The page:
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Booting my TiBook from CompactFlash


My poor TiBook is sick. :-( The original-generation 40GB Seagate Momentus hard drive is nearly five years old and is starting to do some funny things. I could replace it, but 2.5" IDE hard disks are getting harder to come by these days. If the machine died, what would I do with such a drive?

So instead of doing that, I decided to pick up a 16GB CompactFlash card ($70CDN) and the appropriate adapter ($20CDN). The verdict? The machine is definitely quieter, except for when the CPU fan kicks in. I can now use this machine to record MFR without having to hide the TiBook in another room, under the bed, etc...

Faster? It's actually a bit slower on some operations (i.e., loading and caching graphics-heavy web pages) due to the "random write" problem inherent in most flash memory[1]. Most of the slowness, though, stems from the fact that it's an 867MHz G4 sitting on a 133MHz front side bus. :-) But I did this for fun, and if the machine dies, I'll still have a 16GB card that I can use for other things.

If you try this yourself, remember to select a CompactFlash card whose specifications explicitly state that the card fully supports UltraDMA, otherwise you may not be able to boot from the darned thing.



[1]Google "ssd" and "hitching" or "stuttering" for the full story)

Views: 316

Comment by Gavin on November 21, 2009 at 10:12am
I have a very similar book, a 1 GHz TItanium. Other World Computing still sells 2.5" IDE hard drives, up to a 320 GB model. I bought a 250 GB early this year.

I'm trying a similar setup on a PowerBook 1400, though. Does the PA-CF25 support waking from sleep? Thanks in advance.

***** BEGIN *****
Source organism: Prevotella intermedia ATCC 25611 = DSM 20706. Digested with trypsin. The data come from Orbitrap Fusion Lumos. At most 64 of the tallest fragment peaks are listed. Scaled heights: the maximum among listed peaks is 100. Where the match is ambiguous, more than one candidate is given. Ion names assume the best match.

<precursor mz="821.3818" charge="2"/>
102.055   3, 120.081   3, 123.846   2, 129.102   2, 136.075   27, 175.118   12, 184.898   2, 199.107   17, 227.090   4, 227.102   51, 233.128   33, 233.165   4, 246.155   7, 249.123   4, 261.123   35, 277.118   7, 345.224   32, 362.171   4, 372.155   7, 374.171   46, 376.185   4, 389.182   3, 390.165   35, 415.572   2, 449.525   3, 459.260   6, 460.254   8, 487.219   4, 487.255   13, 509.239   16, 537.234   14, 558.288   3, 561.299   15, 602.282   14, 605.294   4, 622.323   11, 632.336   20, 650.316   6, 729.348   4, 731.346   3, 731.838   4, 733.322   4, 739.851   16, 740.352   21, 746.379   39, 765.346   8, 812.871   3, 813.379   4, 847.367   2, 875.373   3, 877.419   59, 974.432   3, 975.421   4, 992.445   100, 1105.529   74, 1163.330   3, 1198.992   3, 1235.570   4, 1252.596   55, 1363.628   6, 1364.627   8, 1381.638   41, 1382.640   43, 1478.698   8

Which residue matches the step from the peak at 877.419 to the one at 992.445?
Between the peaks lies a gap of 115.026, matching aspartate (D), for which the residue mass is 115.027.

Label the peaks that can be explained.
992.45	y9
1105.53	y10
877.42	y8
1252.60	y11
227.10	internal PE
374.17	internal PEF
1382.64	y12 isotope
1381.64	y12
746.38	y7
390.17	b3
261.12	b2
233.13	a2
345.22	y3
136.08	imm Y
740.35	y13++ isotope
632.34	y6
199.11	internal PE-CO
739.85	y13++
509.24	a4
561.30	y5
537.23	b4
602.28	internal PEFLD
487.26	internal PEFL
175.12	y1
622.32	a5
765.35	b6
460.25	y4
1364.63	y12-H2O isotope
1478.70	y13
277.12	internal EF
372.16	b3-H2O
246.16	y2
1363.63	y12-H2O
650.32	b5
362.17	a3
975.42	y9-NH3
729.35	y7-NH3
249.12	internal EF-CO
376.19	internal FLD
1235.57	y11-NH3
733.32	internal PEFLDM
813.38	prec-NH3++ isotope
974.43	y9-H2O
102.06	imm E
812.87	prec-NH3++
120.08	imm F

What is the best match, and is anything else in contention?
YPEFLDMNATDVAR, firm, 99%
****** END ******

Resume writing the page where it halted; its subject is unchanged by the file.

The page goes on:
Comment by Derek on November 21, 2009 at 10:25am
Yes, the adapter itself has almost zero electronics on it--all the things you care about are in the CompactFlash itself. so you can use just about any adapter. Note the UltraDMA requirement (above for the card). Waking from sleep works perfectly. :)
Comment by maxheadroom on November 25, 2009 at 8:47am
So, if you install a second CF card, that will work as a different partition?
Comment by Derek on November 25, 2009 at 7:55pm
As a second drive? Yes, it worked with an old non-UltraDMA (i.e., non-bootable) 256MB CF card, no problem. I was surprised, too, since Apple is notorious for leaving out "second disk support" from its older disk controllers. Performance will slow down when you access both devices simultaneously, but these days on a G4... it's all about the fun anyway, right? ;)

I should add that while the 16GB CompactFlash is a hair slower than the 5400RPM/8MB cache magnetic disk I was using, both are waaayy faster than the stock 4200RPM/2MB cache drive.

IIRC, boot time (Apple logo->desktop) with OS X 10.4 went from almost two minutes to 45 seconds.
Comment by Lars (WhyOSX) on December 25, 2009 at 1:28am
He (MacMan) already made it: http://retromaccast.ning.com/photo/1672786:Photo:20277
There is an adaptor here, but no card yet.
Comment by Derek on January 23, 2010 at 10:56pm
Okay, it's not a hair slower--the onboard controller in a CompactFlash card has a lot less intelligence than, say, an Intel X-25M SSD. If you're doing any writing at all, it's painfully slow.. and if you install MenuMeters, boy will you discover how unaware you were about when your OS writes to disk during the boot/login process. :-)

Changing the volume adjustment (click on an item -> Get Info -> Options) on a 100MB movie within iTunes takes a minute or two because iTunes actually writes out a new copy of the file. Ouch. But this is just a kitchen computer, so sturdiness and movie/audio playback speed trumps everything else. CompactFlash works just fine for those things.

I tried swapping out the secondary (256MB) card for the leftover 4GB MicroDrive from my iPod, but the MicroDrive seems to want the whole ATA bus to itself. I tried it in both the secondary *and* the primary slots, but if there was a second card present at at all, the machine booted, displayed a gray screen, and did nothing else. Booting with the option key held down to poll for bootable volumes yielded a stopwatch cursor that stayed for several minutes before I gave up.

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